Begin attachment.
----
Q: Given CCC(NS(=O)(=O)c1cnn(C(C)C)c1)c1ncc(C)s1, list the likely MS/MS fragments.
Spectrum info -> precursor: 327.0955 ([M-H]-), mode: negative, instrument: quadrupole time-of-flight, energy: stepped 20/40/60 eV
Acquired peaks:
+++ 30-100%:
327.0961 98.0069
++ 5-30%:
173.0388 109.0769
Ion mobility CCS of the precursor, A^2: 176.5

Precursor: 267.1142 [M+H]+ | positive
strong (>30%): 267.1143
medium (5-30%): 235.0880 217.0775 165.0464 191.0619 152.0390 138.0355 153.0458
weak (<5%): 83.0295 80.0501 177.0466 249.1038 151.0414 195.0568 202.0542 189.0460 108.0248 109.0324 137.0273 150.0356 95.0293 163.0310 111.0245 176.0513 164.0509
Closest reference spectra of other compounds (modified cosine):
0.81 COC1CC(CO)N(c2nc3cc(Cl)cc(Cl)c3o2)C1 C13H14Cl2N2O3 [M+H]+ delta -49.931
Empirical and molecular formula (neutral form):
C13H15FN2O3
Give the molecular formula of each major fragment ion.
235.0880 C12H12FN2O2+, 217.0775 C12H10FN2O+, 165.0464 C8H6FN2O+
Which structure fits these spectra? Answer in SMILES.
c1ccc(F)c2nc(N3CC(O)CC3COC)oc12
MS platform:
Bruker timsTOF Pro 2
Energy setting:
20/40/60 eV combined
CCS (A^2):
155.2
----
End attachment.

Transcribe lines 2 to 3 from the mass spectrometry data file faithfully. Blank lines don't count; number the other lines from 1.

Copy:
Spectrum info -> precursor: 327.0955 ([M-H]-), mode: negative, instrument: quadrupole time-of-flight, energy: stepped 20/40/60 eV
Acquired peaks: